2 Priests & a Deacon Explain Why We Might Deny Communion

2 Priests & a Deacon Explain Why We Might Deny Communion October 30, 2019

Bread and Wine representing the Eucharist
Bread and Wine representing the Eucharist (CC0 Debby Hudson on Unsplash)

This weekend, Joe Biden was denied Communion in a parish in South Carolina. Although denying Communion is a rare occurrence, denying Communion is sometimes necessary if the person blatantly promotes something, like legal abortion, gravely contrary to Catholic teaching. I want to cite several people who gave excellent explanations about why this is so. In case, you missed it, here’s the news about Joe Biden being denied Communion.

Fr. Matthew Schneider, LC (Myself)

I posted on Twitter the distinction between canon 916 and 915. 916 instructs people to not present themselves if not in the state of grace, while 915 is about those who have made public actions and statements gravely contrary to Church teaching and have not publicly changed. In such a case it is the duty of the priest to deny Communion.

Fr Ryan Hilderbrand

Fr Ryan is a diocesan priest in Indiana. He wrote an extensive thread on the pastoral realities of having to deny Communion. (Asit is a long thread, I’m just going to quote from ThreadReader rather than embed each tweet.)

Lots of opinions about former VP Biden (who I will call “Mr. Biden” per US custom) being denied Holy Communion. Most of the opinions are uninformed garbage. Here’s a quick overview re: when / how someone is denied Holy Communion.
I’ll keep technical lingo to a minimum.
All baptized Catholics, by default, have a right to the sacraments that they can receive. Sometimes, your life prevents you from receiving a sacrament.
e.g., I do not have a right to the sacrament of Matrimony b/c I’m celibate. 1/
Someone may not have a right to Penance and Holy Communion because they are living a life that permanently alienates them from the Church.
However, if they approach for one of these sacraments, they can be denied if and only if they are “manifest grave sinners.” 2/
Suspicion of “grave sin” i.e., mortal sin, is NOT sufficient cause to deny someone the sacrament. I can’t deny Joey Joe Joe Shabadoo the Eucharist because I THINK he is in grave sin. I don’t have access to that kind of knowledge. 3/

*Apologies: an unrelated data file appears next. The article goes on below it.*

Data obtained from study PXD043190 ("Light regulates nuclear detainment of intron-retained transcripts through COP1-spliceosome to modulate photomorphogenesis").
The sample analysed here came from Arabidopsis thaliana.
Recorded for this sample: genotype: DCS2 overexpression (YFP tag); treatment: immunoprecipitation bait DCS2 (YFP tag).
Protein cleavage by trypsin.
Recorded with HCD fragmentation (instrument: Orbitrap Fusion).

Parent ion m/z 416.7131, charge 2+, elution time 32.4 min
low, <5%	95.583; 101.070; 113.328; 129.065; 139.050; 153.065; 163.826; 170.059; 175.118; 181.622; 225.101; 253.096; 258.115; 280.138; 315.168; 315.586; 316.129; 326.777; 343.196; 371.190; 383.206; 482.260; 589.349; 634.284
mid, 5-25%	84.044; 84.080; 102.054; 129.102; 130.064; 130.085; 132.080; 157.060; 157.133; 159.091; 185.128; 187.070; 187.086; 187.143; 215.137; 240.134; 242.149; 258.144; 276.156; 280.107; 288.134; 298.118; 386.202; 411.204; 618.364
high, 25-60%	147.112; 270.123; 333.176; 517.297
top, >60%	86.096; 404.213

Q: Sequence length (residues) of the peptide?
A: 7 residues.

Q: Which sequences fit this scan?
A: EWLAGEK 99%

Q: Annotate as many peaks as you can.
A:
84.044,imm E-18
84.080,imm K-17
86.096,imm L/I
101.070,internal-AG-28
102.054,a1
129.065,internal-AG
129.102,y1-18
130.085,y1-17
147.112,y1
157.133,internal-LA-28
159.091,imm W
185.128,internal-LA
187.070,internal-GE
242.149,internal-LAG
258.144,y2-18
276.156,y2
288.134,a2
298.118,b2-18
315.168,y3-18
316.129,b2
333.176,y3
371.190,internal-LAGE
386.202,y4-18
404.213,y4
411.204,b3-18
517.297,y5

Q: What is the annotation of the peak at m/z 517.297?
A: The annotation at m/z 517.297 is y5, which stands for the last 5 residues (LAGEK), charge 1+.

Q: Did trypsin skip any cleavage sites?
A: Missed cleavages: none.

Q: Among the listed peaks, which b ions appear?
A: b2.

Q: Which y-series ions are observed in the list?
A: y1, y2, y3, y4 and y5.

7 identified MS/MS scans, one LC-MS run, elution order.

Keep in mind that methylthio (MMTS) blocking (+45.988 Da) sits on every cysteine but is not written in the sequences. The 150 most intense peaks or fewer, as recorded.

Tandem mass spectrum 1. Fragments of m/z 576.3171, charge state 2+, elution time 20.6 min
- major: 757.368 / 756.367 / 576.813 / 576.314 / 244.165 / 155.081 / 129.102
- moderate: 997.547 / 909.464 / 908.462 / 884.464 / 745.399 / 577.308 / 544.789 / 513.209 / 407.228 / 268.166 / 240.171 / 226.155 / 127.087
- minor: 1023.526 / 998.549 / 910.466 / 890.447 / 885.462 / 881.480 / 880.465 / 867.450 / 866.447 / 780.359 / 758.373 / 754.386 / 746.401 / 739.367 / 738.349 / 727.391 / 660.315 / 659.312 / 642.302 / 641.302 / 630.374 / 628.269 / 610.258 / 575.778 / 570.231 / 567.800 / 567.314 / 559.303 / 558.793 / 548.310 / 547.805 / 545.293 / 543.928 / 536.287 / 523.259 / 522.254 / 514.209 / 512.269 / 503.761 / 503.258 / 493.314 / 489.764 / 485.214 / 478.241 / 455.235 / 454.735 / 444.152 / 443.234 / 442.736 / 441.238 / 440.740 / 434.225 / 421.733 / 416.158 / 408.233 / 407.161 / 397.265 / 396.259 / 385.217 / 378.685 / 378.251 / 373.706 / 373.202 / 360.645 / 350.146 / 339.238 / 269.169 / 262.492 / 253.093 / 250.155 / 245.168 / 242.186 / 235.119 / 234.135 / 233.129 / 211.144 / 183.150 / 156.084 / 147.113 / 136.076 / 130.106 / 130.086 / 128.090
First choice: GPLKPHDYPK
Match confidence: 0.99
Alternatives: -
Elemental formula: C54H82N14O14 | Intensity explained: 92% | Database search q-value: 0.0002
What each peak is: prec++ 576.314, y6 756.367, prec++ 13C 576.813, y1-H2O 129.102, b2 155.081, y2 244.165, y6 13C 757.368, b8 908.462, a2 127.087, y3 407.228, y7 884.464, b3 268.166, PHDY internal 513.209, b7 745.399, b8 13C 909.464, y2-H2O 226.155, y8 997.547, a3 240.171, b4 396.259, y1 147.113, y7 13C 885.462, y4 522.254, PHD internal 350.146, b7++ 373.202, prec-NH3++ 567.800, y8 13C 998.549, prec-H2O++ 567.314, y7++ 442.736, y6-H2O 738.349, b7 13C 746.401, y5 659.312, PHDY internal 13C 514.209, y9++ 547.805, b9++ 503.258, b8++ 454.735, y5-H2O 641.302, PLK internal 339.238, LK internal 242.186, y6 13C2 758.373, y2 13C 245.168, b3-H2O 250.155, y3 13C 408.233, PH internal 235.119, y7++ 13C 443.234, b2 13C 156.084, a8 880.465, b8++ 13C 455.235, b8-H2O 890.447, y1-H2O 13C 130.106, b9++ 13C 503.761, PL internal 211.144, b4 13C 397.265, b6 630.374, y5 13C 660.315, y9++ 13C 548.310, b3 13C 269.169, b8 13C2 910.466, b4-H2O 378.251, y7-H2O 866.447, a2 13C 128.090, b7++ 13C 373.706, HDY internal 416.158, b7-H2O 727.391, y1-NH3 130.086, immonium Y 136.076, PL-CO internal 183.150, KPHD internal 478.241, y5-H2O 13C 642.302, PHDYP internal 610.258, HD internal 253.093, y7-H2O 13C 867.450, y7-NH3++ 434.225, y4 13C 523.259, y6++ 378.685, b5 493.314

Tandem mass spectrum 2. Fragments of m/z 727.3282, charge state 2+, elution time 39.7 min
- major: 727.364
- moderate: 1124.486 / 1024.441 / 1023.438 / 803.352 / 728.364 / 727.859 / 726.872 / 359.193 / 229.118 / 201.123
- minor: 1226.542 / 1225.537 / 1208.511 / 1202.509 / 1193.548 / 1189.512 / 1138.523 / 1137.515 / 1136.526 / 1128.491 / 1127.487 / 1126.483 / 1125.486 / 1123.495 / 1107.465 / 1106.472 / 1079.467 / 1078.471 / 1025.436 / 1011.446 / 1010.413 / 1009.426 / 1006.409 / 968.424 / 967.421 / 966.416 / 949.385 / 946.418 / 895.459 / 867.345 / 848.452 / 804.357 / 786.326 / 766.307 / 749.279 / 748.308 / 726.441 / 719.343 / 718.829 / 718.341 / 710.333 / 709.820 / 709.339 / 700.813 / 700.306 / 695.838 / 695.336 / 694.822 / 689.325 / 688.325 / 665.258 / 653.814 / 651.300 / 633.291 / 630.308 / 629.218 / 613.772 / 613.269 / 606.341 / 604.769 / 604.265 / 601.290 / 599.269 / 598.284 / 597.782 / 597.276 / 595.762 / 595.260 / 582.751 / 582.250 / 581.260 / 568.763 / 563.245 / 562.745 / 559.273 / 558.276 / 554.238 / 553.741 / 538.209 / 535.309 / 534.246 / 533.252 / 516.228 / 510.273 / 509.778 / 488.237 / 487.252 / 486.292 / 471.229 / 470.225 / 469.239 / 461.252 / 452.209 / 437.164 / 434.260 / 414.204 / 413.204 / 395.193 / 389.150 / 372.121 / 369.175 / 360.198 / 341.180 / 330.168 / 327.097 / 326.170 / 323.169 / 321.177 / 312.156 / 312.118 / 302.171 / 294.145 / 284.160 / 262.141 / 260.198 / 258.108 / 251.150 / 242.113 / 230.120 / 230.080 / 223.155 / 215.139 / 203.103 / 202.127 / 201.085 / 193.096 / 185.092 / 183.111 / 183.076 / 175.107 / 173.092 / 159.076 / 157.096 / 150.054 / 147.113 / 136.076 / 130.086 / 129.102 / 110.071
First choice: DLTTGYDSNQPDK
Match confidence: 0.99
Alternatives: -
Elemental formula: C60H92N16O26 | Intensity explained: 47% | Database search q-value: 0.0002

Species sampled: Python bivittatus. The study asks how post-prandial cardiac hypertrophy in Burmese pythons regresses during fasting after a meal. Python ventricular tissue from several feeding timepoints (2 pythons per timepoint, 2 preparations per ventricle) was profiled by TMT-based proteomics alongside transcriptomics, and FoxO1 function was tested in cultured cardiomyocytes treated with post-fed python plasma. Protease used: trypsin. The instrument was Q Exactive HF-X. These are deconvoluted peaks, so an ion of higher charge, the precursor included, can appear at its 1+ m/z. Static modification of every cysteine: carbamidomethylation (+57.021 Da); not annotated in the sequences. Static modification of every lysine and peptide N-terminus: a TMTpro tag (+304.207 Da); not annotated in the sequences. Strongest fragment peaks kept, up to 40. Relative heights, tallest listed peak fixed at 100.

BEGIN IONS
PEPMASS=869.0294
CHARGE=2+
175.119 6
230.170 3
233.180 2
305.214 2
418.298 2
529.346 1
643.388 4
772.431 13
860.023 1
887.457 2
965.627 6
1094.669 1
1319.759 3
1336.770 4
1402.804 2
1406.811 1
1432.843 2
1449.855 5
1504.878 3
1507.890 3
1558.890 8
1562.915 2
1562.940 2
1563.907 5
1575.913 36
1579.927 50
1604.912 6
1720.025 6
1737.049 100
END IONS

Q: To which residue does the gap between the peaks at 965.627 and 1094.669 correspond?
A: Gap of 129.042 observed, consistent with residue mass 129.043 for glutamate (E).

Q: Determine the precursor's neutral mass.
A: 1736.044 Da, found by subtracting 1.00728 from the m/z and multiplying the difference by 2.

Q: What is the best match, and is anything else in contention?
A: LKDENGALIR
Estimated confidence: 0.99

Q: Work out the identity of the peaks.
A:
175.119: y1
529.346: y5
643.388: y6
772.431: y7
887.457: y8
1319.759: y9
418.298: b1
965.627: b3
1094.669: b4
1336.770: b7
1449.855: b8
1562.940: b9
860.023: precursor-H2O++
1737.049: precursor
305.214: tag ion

Grave sin must be MANIFEST – that is, public and enduring over time – before I can deny someone Holy Communion.
This is where Mr. Biden comes in. Voting to protect abortion “rights” is clearly grave matter for sin. That he voted like this multiple times is much, much worse. 4/
By his actions, he leads us to believe that he has willingly placed himself outside the communion of the Church. Therefore, so that he does not “eat and drink unto his own condemnation,” it is an act of mercy to deny Mr. Biden Holy Communion. 5/
If he wishes to be readmitted to Holy Communion – wonderful! He needs to do two things:

1. Make a good confession.
2. Publicly renounce his prior public support for abortion.

A public crime (not sin, but crime) must be repaired in public. 6/

As a closer, no priest worth his salt EVER relishes the thought of denying someone a sacrament. It breaks our hearts and we lose sleep over it. An old priest told me that he only denied someone absolution once in his life.

“I still cry about it from time to time,” he admitted.
Related – pay attention to what the priest in SC said about the situation with Mr. Biden. He is quoted, “SADLY …” The guy is tore up about denying Mr. Biden Holy Communion, as any priest ought to be.

You can read his whole thread unrolled.

Deacon Steven Greydanus

Deacon Steven is well-known for his Catholic movie reviews, but he evidently knows canon law. Joe Biden’s bishop stated in 2008:

“I look forward to the opportunity to enter into a dialogue on a number of issues with Sen. Biden and other Catholic leaders in the Diocese of Wilmington,” the bishop said in an interview that was published four days before he was installed as bishop of Wilmington. “However, I do not intend to get drawn into partisan politics nor do I intend to politicize the Eucharist as a way of communicating Catholic Church teachings. It is critical to keep the lines of communication open if the church is going to make her teachings understood and, please God, accepted. It is my belief that Catholics of all occupations have the same duty to examine their own consciences before determining their worthiness for the reception of communion. I think I will get a lot more mileage out of a conversation trying to change the mind and heart than I would out of a public confrontation.”

To which the Deacon responded:

It is worth adding that the Church is not politicizing the Eucharist: the politicians who go gravely contrary to CHurch teaching they try to receive are the ones politicizing it. Canon 916 instructs them not to go up for Communion but they decide to act otherwise.


It is sad when people put themselves outside the Church despite protestations to the contrary. Communion is Jesus himself and also represents union with Catholic teaching and practice. In many cases, canon 916 asks us to refrain from Communion. If someone who has a well-known public stance or behavior contrary to Church teaching, canon 915 offers a backup if they will not refrain from Communion themselves. It is not about the state of their soul, but about what is known publicly by the majority of the congregation about them. It is directly involved with avoiding scandal. It generally prevents sacrilege as well but that is not its main point. Even if the person converted and went to confession 5 minutes before Mass, eliminating sacrilege, the scandal remains until they publicly indicate a change.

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